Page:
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Comparing the Current Housing Market to the 1978 to 1982 period
In March, I wrote: Housing: Don't Compare the Current Housing Boom to the Bubble and Bust
It is natural to compare the current housing boom to the mid-00s housing bubble. The bubble and subsequent bust are part of our collective memories. And graphs of nominal house prices and price-to-rent ratios look eerily similar to the housing bubble.
However, there are significant differences. First, lending has been reasonably solid during the current boom, whereas in the mid-00s, underwriting standards were almost non-existent (“fog a mirror, get a loan”). And demographics are much more favorable today than in the mid-00s.
And I suggested we compare the current situation to the 1978 to 1982 period, and I discussed a few similarities between the periods (no comparison is perfect):
Demographics were similar
House prices had been increasing rapidly.
Inflation picked up, partially as a result of a spike in oil prices.
The Fed raised rates to bring down inflation.
House payments increased sharply
Demographics were Similar in Both Periods
In the 1978 to 1982 period, demographics were very favorable for homebuying as the baby boomers moved into the first-time homebuying age group (similar to the millennials now).
This graph shows the longer-term trend for three key age groups: 20 to 29, 25 to 34, and 30 to 39 (the groups overlap). This graph is from 1960 to 2060 (all data from Census: current to 2060 is projected).
We can see the surge in the 20 to 29 age group last decade (red). Once this group exceeded the peak in earlier periods, there was an increase in apartment construction. This age group peaked in 2018 / 2019 (until the 2030s), and the 25 to 34 age group (orange, dashed) will peak around 2023.
For buying, the 30 to 39 age group (blue) is important. The population in this age group is increasing and will increase further over this decade.
When we look back at the 1978 to 1982 period, the 30 to 39 age group (blue) was increasing even more than today.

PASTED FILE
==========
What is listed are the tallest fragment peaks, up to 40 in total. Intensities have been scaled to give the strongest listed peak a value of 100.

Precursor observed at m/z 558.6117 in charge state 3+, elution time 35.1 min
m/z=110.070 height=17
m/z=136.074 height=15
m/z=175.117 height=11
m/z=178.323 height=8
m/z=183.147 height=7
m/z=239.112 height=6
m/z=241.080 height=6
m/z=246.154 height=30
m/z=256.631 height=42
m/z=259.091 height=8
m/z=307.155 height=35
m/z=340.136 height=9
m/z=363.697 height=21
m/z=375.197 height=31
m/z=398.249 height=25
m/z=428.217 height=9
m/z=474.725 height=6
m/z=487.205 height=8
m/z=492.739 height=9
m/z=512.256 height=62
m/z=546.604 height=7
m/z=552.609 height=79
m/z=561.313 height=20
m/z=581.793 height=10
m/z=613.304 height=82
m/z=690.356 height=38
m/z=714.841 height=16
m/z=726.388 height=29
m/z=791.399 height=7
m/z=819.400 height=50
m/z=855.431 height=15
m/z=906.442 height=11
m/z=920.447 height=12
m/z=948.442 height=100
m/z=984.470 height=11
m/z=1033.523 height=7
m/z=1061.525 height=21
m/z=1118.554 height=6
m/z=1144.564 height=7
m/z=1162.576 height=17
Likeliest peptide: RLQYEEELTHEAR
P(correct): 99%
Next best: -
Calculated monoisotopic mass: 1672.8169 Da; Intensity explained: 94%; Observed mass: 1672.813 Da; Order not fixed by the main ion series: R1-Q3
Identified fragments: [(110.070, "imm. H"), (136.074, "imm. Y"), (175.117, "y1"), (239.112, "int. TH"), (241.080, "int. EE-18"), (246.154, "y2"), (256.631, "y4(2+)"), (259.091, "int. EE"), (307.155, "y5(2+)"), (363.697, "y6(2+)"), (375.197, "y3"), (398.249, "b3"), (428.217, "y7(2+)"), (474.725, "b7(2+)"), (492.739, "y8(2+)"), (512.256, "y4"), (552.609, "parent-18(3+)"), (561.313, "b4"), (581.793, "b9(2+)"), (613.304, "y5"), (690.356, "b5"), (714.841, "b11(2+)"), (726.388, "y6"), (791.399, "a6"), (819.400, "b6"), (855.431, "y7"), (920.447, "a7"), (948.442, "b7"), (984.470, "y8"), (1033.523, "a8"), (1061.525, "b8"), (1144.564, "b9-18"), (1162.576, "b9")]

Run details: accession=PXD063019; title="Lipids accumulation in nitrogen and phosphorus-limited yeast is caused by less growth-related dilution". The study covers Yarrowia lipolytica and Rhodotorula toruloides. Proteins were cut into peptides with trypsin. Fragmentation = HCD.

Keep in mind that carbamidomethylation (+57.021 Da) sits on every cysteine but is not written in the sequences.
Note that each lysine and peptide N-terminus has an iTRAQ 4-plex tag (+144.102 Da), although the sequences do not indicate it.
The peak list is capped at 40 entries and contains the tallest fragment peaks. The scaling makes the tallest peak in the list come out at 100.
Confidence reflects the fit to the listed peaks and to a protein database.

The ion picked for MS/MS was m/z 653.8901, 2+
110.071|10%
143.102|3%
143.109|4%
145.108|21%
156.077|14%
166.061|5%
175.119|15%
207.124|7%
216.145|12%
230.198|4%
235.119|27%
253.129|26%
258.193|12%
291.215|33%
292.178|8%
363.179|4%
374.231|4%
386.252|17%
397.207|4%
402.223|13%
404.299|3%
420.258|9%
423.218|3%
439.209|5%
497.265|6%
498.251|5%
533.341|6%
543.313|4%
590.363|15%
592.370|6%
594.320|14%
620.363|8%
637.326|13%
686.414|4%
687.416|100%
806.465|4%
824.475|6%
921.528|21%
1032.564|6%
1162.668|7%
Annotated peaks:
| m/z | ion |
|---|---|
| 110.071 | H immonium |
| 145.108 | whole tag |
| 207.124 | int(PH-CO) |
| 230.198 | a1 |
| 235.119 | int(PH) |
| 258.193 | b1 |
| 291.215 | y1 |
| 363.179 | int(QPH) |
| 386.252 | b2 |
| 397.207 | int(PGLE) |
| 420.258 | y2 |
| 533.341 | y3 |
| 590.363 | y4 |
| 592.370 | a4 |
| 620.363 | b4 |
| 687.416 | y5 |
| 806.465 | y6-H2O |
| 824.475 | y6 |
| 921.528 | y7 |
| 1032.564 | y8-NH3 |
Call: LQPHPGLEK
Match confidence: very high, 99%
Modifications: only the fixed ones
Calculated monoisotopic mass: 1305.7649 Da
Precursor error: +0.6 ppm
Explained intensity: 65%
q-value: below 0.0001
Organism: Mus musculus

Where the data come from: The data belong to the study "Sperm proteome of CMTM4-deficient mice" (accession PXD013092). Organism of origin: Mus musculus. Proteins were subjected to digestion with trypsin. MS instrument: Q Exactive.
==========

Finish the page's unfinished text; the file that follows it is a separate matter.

House Prices had been Increasing Rapidly
The three periods over the last 50 years when house prices were increasing the fastest were 2021/2022, 1978 and during the housing bubble (around 2005). The housing bubble period was very different in many ways, so the comparison to 1978 to 1982 seems more appropriate.
Inflation picked up, partially as a result of a spike in oil prices
The graph below shows the year-over-year change in inflation since 1959. The black arrows point to the pickup in 1979 and 2022.
The next graph shows expenditures on energy goods and services as a percent of total personal consumption expenditures. In general, energy expenditures as a percent of PCE has been trending down for decades. The huge spikes in energy prices during the oil crisis of 1973 and 1979 are obvious. As is the increase in energy prices during the 2001 through 2008 period.
In April 2022, energy expenditures as a percentage of PCE were at 4.6% of PCE, however oil and gasoline prices have increased significantly since April. Although energy as a percent of PCE is much lower than in the late ‘70s, it is the relative price that impacts the economy.
Note that inflation was already elevated prior to the oil shock in the late ‘70s. This time inflation picked up due to the impact of the pandemic, and more recently due to the Russian invasion of Ukraine.
The Fed Raised Rates to Bring Down Inflation
Here is a long-term graph from FRED showing the effective Fed Funds Rate over time.
The effective Fed Funds Rate increased from around 6% in 1977 to over 17% in 1980. Currently the FOMC is just starting on a tightening cycle and started close to zero.
House Payments increased Sharply
It is the change in monthly payments that impacts housing. Monthly payments include principal, interest, taxes, insurance (PITI), and sometimes HOA fees (Homeowners Association). We could also include maintenance, utilities and other costs.
The following graph shows the year-over-year change in principal & interest (P&I) assuming a fixed loan amount since 1977. Currently P&I is up about 46% year-over-year for a fixed amount (this doesn’t take into account the change in house prices).
This is about the same percentage increase as in 1979.
Note: This graph includes the spike in 30-year mortgage rates over the last few days to 6.18%.
If we add in the year-over-year in house prices, payments are currently up about 66% year-over-year, almost exactly the same as in 1979.
This article was just to summarize some of the reasons why I’m looking to the ‘78 to ‘82 period for lessons, as opposed to the housing bubble. I’ll have more soon on the likely impact on housing from the increase in rates.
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